Gov't has failed Botswana's educational system

It would seem that Batswana have now come to terms with the reality that when Primary School Leaving Examinations (PSLE), Junior Certificate (JC) and Botswana General Certificate of Secondary Education (BGCSE) results are officially released, they would range between very poor and deplorable.

Due to the scenario, It is almost 10 years now since the nation has witnessed any significant improvement in students’ performance in the examination results. What is abundantly clear is that, there is a mismatch between such poor students’ academic outcomes and the global perspective about Botswana’s status as one of the very few upper-middle income African countries. The country has a relatively small population and adequate resources in comparison not just to almost all other African countries, but also to many others in different parts of the world. One would be forgiven for harbouring a legitimate expectation about the country that should boast of very high standards of public education that should only match those of the best in the world. Ironically, the students’ academic attainment over the years has consistently depicted a picture of an education system that is in shambles and only comparable to the poorest of the poor countries.

Every year, Botswana Examinations Council (BEC) provisional summary of results paints a very bleak future for the youths of this country.

These extremely low academic standards as reflected in students’ awful results at all levels of our education are a manifestation of a public education system that has no direction, in crisis and therefore needs special and urgent attention. However, while the decline in students’ performance has continued unabated for so many years, and to a point where it has now turned into a permanent crisis, the tragedy is that the Ministry of Basic Education seems to be lacking ideas and capacity to be able come up with any permanent solution to the totally unacceptable and catastrophic situation. Unless the government comes to appreciate and accepts that our education is at tipping point, it could ultimately implode at any time when it would be too late to reverse the situation.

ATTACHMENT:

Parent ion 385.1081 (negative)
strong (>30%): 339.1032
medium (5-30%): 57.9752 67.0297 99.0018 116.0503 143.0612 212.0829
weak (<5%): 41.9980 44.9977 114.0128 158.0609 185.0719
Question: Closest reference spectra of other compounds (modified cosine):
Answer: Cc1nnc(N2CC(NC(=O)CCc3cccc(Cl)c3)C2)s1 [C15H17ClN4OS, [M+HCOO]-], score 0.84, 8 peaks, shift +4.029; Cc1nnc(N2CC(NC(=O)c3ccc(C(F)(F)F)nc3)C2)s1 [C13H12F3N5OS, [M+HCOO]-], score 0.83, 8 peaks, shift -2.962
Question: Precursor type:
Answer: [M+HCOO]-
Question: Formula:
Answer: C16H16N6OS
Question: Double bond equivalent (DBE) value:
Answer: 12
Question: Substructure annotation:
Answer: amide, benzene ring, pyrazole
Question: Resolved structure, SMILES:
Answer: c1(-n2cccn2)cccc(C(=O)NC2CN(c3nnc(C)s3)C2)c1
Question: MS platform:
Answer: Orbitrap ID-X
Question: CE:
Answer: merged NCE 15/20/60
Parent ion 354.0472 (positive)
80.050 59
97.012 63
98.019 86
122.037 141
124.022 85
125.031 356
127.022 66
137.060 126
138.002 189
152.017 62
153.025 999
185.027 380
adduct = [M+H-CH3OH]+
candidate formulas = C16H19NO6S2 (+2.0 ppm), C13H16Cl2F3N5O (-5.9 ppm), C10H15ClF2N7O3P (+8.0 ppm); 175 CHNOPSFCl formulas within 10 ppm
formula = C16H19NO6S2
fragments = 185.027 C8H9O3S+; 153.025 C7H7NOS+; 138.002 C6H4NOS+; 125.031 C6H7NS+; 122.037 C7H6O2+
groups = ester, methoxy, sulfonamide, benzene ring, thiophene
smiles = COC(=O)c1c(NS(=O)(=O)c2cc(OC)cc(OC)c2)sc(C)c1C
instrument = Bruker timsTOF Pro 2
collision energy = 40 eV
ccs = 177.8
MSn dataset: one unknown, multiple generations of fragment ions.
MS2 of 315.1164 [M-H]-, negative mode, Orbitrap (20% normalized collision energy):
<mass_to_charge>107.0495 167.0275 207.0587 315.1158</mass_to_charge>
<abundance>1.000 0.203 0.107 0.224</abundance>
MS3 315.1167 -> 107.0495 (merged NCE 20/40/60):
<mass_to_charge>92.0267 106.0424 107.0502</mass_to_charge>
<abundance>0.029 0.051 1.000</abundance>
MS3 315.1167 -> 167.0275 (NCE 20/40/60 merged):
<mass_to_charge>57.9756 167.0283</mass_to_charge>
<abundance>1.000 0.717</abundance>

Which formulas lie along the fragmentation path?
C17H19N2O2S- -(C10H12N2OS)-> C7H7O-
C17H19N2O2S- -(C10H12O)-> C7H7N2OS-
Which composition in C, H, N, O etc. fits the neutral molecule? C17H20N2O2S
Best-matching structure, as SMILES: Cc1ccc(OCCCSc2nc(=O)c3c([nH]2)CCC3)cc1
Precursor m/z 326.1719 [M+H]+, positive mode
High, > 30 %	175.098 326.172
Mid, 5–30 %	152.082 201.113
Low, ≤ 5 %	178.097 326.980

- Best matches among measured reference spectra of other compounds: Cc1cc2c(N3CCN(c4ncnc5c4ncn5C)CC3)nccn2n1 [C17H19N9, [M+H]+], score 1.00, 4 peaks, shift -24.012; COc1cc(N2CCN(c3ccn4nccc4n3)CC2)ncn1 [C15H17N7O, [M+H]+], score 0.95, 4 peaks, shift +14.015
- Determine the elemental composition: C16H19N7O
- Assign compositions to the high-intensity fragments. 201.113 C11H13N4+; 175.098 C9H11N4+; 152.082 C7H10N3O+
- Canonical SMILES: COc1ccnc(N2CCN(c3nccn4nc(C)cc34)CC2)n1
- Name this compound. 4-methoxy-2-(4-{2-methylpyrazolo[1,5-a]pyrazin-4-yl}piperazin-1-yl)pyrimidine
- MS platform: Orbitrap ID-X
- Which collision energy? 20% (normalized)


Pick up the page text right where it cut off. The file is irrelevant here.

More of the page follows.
While government may want to hide behind the Education and Training Sector Strategic Plan (ETSSP), as a panacea to challenges currently contributing to students ‘poor results, the experience is that we have had such policy documents before, one of them being the Revised National Policy on Education (RNPE). On paper it was a very good policy. But it never achieved its intended purpose of among others, transforming the education system in light of the country’s changing and complex economy. It’ a fact that implementation of the RNPE turned out to be a nightmare, and there is no guarantee that this one will be different. It is clear that currently we have many immediate challenges outside ETSSP that need to be addressed now than rely on a comprehensive policy that may not necessarily address such critical problems as awful academic results.

Today’s thought

“The secret of getting ahead is getting started. The secret of getting started is breaking your complex overwhelming tasks into small manageable tasks, and then starting on the first one.”

- Mark Twain

Editor's Comment
Not yet uhuru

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